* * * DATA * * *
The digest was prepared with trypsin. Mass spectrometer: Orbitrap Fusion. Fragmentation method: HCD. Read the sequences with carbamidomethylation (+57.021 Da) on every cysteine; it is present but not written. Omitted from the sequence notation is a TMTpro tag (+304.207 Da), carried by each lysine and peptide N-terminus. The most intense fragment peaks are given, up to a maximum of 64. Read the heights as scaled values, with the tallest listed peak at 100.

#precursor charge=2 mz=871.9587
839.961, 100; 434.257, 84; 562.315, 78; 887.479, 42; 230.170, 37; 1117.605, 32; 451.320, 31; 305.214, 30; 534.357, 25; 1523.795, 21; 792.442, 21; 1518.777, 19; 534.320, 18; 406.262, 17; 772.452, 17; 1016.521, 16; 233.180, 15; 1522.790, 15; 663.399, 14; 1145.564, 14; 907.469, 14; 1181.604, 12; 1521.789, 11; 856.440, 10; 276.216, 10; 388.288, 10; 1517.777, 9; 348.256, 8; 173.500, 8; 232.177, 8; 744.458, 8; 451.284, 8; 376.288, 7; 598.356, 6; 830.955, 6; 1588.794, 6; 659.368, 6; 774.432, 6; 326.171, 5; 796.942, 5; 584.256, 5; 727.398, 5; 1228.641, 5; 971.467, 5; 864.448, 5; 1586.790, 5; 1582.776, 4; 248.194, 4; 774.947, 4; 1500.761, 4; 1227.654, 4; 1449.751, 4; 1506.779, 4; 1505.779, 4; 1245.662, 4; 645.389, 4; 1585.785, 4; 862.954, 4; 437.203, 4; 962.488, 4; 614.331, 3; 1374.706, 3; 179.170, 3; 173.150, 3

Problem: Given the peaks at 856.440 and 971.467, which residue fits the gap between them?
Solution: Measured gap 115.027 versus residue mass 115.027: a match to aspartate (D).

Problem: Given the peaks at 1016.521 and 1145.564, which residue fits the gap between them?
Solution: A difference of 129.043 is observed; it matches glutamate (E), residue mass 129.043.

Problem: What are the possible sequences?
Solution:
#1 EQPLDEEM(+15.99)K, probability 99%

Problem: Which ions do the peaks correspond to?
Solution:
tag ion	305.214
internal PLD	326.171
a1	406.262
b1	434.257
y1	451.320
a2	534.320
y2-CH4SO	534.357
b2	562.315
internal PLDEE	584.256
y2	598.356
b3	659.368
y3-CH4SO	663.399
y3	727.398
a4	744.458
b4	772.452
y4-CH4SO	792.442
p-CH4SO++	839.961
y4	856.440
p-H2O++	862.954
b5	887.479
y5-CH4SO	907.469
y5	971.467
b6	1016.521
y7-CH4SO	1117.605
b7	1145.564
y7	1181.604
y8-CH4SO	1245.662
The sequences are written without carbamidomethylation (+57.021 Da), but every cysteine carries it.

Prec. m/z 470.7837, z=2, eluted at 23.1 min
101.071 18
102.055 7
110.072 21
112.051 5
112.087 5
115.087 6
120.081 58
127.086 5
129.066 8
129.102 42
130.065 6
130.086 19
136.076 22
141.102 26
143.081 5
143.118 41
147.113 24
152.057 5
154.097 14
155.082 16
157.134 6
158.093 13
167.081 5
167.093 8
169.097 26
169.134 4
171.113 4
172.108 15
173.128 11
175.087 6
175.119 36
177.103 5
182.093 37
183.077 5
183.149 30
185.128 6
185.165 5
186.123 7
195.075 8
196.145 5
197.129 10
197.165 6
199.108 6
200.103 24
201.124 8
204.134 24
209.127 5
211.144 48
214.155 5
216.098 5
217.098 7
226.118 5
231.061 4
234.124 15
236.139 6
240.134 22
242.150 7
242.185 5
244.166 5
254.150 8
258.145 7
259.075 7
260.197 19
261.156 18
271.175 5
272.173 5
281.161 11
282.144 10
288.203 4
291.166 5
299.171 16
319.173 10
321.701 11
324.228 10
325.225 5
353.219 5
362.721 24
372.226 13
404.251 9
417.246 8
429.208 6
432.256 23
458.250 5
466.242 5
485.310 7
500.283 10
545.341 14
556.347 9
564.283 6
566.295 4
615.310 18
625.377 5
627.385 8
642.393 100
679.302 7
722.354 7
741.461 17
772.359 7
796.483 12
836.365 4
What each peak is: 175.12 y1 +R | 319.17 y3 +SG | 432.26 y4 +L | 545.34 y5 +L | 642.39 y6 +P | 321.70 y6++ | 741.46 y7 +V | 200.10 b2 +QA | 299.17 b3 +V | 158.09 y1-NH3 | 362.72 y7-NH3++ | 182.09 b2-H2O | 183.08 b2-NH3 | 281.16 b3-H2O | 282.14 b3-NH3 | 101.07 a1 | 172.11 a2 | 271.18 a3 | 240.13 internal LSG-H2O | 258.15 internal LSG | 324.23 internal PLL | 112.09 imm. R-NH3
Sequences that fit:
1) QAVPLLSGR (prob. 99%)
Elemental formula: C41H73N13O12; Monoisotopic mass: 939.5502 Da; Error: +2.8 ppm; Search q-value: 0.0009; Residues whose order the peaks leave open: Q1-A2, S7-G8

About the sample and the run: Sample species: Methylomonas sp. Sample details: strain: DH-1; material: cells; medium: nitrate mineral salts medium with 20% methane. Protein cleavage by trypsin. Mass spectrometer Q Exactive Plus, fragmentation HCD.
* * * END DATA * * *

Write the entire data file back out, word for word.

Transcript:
The digest was prepared with trypsin. Mass spectrometer: Orbitrap Fusion. Fragmentation method: HCD. Read the sequences with carbamidomethylation (+57.021 Da) on every cysteine; it is present but not written. Omitted from the sequence notation is a TMTpro tag (+304.207 Da), carried by each lysine and peptide N-terminus. The most intense fragment peaks are given, up to a maximum of 64. Read the heights as scaled values, with the tallest listed peak at 100.

#precursor charge=2 mz=871.9587
839.961, 100; 434.257, 84; 562.315, 78; 887.479, 42; 230.170, 37; 1117.605, 32; 451.320, 31; 305.214, 30; 534.357, 25; 1523.795, 21; 792.442, 21; 1518.777, 19; 534.320, 18; 406.262, 17; 772.452, 17; 1016.521, 16; 233.180, 15; 1522.790, 15; 663.399, 14; 1145.564, 14; 907.469, 14; 1181.604, 12; 1521.789, 11; 856.440, 10; 276.216, 10; 388.288, 10; 1517.777, 9; 348.256, 8; 173.500, 8; 232.177, 8; 744.458, 8; 451.284, 8; 376.288, 7; 598.356, 6; 830.955, 6; 1588.794, 6; 659.368, 6; 774.432, 6; 326.171, 5; 796.942, 5; 584.256, 5; 727.398, 5; 1228.641, 5; 971.467, 5; 864.448, 5; 1586.790, 5; 1582.776, 4; 248.194, 4; 774.947, 4; 1500.761, 4; 1227.654, 4; 1449.751, 4; 1506.779, 4; 1505.779, 4; 1245.662, 4; 645.389, 4; 1585.785, 4; 862.954, 4; 437.203, 4; 962.488, 4; 614.331, 3; 1374.706, 3; 179.170, 3; 173.150, 3

Problem: Given the peaks at 856.440 and 971.467, which residue fits the gap between them?
Solution: Measured gap 115.027 versus residue mass 115.027: a match to aspartate (D).

Problem: Given the peaks at 1016.521 and 1145.564, which residue fits the gap between them?
Solution: A difference of 129.043 is observed; it matches glutamate (E), residue mass 129.043.

Problem: What are the possible sequences?
Solution:
#1 EQPLDEEM(+15.99)K, probability 99%

Problem: Which ions do the peaks correspond to?
Solution:
tag ion	305.214
internal PLD	326.171
a1	406.262
b1	434.257
y1	451.320
a2	534.320
y2-CH4SO	534.357
b2	562.315
internal PLDEE	584.256
y2	598.356
b3	659.368
y3-CH4SO	663.399
y3	727.398
a4	744.458
b4	772.452
y4-CH4SO	792.442
p-CH4SO++	839.961
y4	856.440
p-H2O++	862.954
b5	887.479
y5-CH4SO	907.469
y5	971.467
b6	1016.521
y7-CH4SO	1117.605
b7	1145.564
y7	1181.604
y8-CH4SO	1245.662
The sequences are written without carbamidomethylation (+57.021 Da), but every cysteine carries it.

Prec. m/z 470.7837, z=2, eluted at 23.1 min
101.071 18
102.055 7
110.072 21
112.051 5
112.087 5
115.087 6
120.081 58
127.086 5
129.066 8
129.102 42
130.065 6
130.086 19
136.076 22
141.102 26
143.081 5
143.118 41
147.113 24
152.057 5
154.097 14
155.082 16
157.134 6
158.093 13
167.081 5
167.093 8
169.097 26
169.134 4
171.113 4
172.108 15
173.128 11
175.087 6
175.119 36
177.103 5
182.093 37
183.077 5
183.149 30
185.128 6
185.165 5
186.123 7
195.075 8
196.145 5
197.129 10
197.165 6
199.108 6
200.103 24
201.124 8
204.134 24
209.127 5
211.144 48
214.155 5
216.098 5
217.098 7
226.118 5
231.061 4
234.124 15
236.139 6
240.134 22
242.150 7
242.185 5
244.166 5
254.150 8
258.145 7
259.075 7
260.197 19
261.156 18
271.175 5
272.173 5
281.161 11
282.144 10
288.203 4
291.166 5
299.171 16
319.173 10
321.701 11
324.228 10
325.225 5
353.219 5
362.721 24
372.226 13
404.251 9
417.246 8
429.208 6
432.256 23
458.250 5
466.242 5
485.310 7
500.283 10
545.341 14
556.347 9
564.283 6
566.295 4
615.310 18
625.377 5
627.385 8
642.393 100
679.302 7
722.354 7
741.461 17
772.359 7
796.483 12
836.365 4
What each peak is: 175.12 y1 +R | 319.17 y3 +SG | 432.26 y4 +L | 545.34 y5 +L | 642.39 y6 +P | 321.70 y6++ | 741.46 y7 +V | 200.10 b2 +QA | 299.17 b3 +V | 158.09 y1-NH3 | 362.72 y7-NH3++ | 182.09 b2-H2O | 183.08 b2-NH3 | 281.16 b3-H2O | 282.14 b3-NH3 | 101.07 a1 | 172.11 a2 | 271.18 a3 | 240.13 internal LSG-H2O | 258.15 internal LSG | 324.23 internal PLL | 112.09 imm. R-NH3
Sequences that fit:
1) QAVPLLSGR (prob. 99%)
Elemental formula: C41H73N13O12; Monoisotopic mass: 939.5502 Da; Error: +2.8 ppm; Search q-value: 0.0009; Residues whose order the peaks leave open: Q1-A2, S7-G8

About the sample and the run: Sample species: Methylomonas sp. Sample details: strain: DH-1; material: cells; medium: nitrate mineral salts medium with 20% methane. Protein cleavage by trypsin. Mass spectrometer Q Exactive Plus, fragmentation HCD.